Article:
People connect with others with similar experiences in social media. Knowing that other people feel the same way is very validating. However, too much social media engagement involving exchange of distressing information may result in psychological distress. 
Social media has become a huge virtual support group for many. Here, people provide each other emotional support. Usually, high amounts of received social support result in positive psychological outcomes. However, that is not always the case. While social media allows for provision of emotional support, this process of providing and receiving support by listening to each other’s distressing stories may have the opposite of the intended effect. This distress may be explained by the “pressure-cooker” effect. 
The “pressure-cooker” effect (Hobfoll, 1986; 2009) is observed when members of support networks, especially those at the centre (e.g., fully immersed in social media), also get the most exposure to distressing information. In social media, these information are shared rapidly, but are also shared mostly within the members of these online social groups. Information bounces back and forth, increasing one’s exposure to these information exponentially (imagine how a pressure cooker works).
The distress due to social media activity may also be explained by the stress-contagion effect (Riley & Eckenrode, 1986; Wilkins, 1974). This is observed when people carry the burden of a much wider social network in addition to their own. In times of emergencies and disasters, people may experience stress contagion when the knowledge of other people’s suffering negatively affect those who have not experienced them personally (Hobfoll et al., 1995; Kaniasty & Norris, 2004).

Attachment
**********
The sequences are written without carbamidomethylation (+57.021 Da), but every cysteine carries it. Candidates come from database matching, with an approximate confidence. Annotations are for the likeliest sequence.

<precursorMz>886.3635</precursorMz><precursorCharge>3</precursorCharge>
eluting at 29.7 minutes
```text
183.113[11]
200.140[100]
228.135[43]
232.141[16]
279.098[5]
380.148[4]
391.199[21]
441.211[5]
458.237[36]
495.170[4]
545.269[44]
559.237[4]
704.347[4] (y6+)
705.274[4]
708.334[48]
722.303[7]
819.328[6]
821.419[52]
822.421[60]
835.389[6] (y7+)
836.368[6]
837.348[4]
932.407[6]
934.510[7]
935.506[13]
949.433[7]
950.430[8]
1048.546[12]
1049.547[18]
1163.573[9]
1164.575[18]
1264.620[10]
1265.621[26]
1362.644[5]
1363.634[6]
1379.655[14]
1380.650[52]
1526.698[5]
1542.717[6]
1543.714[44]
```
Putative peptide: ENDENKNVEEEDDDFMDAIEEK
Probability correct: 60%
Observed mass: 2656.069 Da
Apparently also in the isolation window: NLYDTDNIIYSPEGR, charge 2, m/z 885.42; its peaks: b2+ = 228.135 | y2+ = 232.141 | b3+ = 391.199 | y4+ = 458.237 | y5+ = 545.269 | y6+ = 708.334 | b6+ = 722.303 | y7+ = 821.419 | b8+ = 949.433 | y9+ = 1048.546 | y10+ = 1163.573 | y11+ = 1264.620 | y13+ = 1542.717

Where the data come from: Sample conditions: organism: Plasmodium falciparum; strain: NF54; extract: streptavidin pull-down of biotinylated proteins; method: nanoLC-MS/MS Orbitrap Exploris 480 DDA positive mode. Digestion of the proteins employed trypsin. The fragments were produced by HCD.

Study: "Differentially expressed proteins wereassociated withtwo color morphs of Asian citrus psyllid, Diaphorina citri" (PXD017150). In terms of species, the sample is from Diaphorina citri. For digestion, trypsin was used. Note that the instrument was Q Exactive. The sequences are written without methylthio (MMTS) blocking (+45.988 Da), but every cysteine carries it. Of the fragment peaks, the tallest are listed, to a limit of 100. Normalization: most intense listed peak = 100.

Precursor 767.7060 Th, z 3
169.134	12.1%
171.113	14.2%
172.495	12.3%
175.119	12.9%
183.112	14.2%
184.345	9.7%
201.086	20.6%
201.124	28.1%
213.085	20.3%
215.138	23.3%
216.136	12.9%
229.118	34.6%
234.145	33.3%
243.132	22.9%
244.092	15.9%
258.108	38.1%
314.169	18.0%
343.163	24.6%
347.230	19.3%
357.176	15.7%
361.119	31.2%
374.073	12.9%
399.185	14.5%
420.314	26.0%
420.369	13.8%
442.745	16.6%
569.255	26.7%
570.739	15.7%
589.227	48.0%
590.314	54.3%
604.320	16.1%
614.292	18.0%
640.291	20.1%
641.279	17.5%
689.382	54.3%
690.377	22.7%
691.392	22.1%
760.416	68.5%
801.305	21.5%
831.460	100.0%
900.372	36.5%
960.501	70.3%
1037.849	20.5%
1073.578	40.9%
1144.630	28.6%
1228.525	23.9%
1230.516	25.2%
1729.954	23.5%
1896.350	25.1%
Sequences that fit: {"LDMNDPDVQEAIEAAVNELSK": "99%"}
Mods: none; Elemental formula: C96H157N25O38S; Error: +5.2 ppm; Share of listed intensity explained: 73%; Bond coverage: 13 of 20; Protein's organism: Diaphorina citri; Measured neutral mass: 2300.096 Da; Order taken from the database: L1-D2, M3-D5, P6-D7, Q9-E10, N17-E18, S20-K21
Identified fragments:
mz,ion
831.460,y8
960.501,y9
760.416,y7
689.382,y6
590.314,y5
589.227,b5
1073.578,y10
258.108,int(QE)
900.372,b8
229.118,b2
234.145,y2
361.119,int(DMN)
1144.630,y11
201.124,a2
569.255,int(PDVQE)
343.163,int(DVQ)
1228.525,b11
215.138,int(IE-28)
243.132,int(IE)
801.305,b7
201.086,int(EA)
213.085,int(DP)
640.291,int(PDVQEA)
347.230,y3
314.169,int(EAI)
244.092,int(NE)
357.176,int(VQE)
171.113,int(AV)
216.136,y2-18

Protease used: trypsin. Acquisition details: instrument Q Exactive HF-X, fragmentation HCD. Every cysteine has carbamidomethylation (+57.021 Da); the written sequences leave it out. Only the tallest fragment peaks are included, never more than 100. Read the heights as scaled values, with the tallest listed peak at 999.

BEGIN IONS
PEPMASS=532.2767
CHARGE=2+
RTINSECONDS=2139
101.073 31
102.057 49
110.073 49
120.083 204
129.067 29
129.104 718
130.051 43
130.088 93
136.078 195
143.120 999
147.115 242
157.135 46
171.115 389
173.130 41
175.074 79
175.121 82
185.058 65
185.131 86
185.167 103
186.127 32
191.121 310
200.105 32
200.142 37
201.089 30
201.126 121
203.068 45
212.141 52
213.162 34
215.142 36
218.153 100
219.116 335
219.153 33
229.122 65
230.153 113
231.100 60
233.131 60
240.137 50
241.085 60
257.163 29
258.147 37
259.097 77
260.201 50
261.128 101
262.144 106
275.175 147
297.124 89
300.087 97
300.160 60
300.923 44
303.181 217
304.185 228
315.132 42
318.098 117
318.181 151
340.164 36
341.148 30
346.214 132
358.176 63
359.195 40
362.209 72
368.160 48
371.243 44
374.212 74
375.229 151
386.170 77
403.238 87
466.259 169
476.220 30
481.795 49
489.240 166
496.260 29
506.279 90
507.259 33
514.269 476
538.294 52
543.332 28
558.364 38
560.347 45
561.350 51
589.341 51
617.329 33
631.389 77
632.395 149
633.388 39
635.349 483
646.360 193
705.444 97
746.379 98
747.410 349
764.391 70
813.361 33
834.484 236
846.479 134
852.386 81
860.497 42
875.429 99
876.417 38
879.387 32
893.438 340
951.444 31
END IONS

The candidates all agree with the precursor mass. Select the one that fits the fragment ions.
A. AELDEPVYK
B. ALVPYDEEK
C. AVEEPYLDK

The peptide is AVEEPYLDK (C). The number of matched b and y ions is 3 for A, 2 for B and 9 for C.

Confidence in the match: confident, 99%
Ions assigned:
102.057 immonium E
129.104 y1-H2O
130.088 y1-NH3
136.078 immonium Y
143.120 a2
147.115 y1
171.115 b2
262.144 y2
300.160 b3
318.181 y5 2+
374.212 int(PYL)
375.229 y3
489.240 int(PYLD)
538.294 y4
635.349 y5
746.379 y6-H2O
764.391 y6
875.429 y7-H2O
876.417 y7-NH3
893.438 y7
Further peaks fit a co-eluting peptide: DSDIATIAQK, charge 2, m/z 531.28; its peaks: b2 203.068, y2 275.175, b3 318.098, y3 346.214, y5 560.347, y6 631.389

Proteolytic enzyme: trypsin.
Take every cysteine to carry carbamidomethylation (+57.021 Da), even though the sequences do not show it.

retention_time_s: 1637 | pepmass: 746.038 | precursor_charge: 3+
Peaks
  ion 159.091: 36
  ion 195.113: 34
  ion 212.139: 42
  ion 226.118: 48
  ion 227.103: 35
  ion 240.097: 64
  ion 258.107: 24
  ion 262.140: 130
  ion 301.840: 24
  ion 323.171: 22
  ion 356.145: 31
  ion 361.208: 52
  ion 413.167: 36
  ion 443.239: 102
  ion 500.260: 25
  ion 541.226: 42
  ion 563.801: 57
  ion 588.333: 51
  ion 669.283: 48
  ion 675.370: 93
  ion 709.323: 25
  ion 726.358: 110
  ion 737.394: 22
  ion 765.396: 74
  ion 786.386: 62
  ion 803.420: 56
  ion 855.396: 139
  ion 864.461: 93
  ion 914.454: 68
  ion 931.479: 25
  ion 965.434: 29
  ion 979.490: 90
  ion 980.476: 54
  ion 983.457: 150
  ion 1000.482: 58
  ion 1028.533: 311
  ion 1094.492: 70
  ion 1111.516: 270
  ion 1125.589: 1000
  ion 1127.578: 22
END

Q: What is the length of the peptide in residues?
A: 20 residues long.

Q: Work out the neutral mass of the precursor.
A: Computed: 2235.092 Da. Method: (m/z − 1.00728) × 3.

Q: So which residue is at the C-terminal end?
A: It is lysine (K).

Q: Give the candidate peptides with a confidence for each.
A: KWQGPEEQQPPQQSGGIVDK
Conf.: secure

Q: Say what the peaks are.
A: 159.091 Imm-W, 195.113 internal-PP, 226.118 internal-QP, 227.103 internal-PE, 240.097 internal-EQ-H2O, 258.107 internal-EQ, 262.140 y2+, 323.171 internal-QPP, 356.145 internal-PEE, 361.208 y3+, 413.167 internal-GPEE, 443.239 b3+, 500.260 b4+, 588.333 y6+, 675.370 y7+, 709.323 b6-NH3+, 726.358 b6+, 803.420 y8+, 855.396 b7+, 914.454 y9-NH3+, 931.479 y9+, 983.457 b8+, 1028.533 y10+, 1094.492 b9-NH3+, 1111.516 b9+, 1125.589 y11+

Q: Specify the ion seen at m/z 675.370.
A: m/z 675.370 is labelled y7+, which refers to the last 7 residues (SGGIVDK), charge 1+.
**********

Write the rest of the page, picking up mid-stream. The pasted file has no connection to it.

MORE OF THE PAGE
For both the “pressure-cooker” effect and the stress-contagion effect, the size of the social network is directly proportional to the level of psychological distress. In social media, the degree of engagement may also be directly proportional to the level of distress. Therefore, while being on social media during times of emergencies and disasters have benefits (e.g., information), too much engagement in these platforms may backfire and cause unintended, unnecessary distress.
Hobfoll, S. E., & London, P. (1986). The relationship of self-concept and social support to emotional distress among women during war. Journal of Social and Clinical Psychology, 4(2), 189-203.
Hobfoll, S. E. (2009). Social support: The movie. Journal of Social and Personal Relationships, 26(1), 93-101.
Kaniasty, K., & Norris, F. H. (2004). Social support in the aftermath of disasters, catastrophes, and acts of terrorism: Altruistic, overwhelmed, uncertain, antagonistic, and patriotic communities. Bioterrorism: Psychological and public health interventions, 3, 200-229.
Riley, D., & Eckenrode, J. (1986). Social ties: Subgroup differences in costs and benefits. Journal of Personality and social Psychology, 51(4), 770.

Wilkins, W . (1974). Social stress and illness in industrial society. In E. Gunderson & R. Rahe (Eds.), Life stress and illness (pp. 242-254). Springfield, IL: Charles C. Thomas.